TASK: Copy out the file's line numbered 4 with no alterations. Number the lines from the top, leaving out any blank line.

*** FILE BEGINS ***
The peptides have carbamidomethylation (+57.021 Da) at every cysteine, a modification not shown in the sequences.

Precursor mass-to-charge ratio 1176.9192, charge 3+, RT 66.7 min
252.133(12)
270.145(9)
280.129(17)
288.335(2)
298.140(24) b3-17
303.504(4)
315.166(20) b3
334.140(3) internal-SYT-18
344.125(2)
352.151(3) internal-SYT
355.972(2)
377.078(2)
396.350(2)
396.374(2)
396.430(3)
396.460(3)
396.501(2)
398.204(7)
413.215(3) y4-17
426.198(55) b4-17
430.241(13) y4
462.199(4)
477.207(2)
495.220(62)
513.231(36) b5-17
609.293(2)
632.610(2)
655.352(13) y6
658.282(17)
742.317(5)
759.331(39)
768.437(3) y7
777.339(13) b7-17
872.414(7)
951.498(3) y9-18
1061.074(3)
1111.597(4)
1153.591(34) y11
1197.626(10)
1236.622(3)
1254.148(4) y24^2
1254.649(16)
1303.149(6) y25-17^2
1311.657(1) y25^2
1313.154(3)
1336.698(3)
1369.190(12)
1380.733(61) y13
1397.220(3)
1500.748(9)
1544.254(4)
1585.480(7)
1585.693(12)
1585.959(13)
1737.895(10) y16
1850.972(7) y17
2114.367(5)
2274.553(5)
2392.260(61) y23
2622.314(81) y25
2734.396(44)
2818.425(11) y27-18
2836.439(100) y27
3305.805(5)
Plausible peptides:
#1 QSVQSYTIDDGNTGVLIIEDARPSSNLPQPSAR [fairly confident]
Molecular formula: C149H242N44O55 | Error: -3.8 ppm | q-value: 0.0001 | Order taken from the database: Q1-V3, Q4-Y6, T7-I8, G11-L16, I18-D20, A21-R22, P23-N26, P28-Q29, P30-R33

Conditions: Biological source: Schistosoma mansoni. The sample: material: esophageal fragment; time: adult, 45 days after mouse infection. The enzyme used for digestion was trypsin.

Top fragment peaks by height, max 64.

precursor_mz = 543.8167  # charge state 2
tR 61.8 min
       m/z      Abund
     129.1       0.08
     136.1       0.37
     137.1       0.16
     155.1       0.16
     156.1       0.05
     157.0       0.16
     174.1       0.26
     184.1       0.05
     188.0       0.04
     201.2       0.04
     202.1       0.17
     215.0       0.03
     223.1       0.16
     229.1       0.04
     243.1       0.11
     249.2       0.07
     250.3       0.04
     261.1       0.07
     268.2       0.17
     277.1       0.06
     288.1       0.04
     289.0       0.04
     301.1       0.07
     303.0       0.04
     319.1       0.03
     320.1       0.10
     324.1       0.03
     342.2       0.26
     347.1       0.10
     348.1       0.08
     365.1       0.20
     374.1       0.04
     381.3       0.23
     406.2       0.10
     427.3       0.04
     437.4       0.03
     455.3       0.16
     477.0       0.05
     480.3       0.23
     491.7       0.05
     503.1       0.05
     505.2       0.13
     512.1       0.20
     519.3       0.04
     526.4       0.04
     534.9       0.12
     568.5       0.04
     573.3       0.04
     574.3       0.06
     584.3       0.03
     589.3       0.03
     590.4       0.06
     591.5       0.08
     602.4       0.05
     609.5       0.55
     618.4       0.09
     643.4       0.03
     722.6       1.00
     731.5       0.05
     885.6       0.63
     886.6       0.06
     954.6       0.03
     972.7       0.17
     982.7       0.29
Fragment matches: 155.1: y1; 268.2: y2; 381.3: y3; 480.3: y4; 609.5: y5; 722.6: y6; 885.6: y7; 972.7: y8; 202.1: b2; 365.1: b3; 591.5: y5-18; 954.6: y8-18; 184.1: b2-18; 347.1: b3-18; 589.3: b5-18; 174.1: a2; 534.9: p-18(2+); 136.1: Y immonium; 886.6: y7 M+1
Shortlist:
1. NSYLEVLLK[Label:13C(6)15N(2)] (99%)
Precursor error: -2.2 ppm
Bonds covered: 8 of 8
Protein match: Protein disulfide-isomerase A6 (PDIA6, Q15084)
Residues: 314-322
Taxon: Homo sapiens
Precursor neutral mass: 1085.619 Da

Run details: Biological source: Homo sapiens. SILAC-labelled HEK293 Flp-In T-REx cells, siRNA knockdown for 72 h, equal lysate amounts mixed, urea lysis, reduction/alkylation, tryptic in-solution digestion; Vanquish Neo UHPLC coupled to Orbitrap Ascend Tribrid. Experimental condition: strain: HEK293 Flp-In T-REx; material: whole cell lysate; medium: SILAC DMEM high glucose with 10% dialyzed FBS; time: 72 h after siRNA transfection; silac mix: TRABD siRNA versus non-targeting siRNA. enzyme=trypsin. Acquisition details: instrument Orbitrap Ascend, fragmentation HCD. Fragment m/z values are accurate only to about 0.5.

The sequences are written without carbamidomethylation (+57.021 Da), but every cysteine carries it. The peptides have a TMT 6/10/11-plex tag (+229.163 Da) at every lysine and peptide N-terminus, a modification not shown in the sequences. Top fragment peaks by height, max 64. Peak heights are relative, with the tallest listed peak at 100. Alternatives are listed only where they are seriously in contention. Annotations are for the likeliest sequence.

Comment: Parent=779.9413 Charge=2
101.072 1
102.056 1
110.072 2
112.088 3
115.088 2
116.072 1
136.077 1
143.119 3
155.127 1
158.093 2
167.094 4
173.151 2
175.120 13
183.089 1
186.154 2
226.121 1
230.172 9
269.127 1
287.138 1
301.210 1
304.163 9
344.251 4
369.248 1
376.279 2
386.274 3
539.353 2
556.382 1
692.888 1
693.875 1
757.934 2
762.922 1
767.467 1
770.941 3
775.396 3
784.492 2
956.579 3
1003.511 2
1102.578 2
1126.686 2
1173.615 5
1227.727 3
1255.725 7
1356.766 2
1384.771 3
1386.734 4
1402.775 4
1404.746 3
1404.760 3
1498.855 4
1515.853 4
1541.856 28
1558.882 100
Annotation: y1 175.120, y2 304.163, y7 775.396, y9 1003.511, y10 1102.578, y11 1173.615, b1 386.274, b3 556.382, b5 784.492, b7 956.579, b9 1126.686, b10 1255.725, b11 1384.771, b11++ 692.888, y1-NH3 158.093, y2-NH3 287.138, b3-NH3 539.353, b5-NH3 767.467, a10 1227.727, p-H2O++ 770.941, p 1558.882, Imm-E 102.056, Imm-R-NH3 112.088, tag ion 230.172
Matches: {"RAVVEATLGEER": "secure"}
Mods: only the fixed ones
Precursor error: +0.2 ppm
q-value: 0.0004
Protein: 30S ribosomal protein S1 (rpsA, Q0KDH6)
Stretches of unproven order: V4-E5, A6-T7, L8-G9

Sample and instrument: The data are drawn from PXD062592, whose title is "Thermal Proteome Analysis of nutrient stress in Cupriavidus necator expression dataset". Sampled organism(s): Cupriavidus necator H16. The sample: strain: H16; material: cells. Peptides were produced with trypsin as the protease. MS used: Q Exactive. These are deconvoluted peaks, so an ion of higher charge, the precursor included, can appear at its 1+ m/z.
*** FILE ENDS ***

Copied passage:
270.145(9)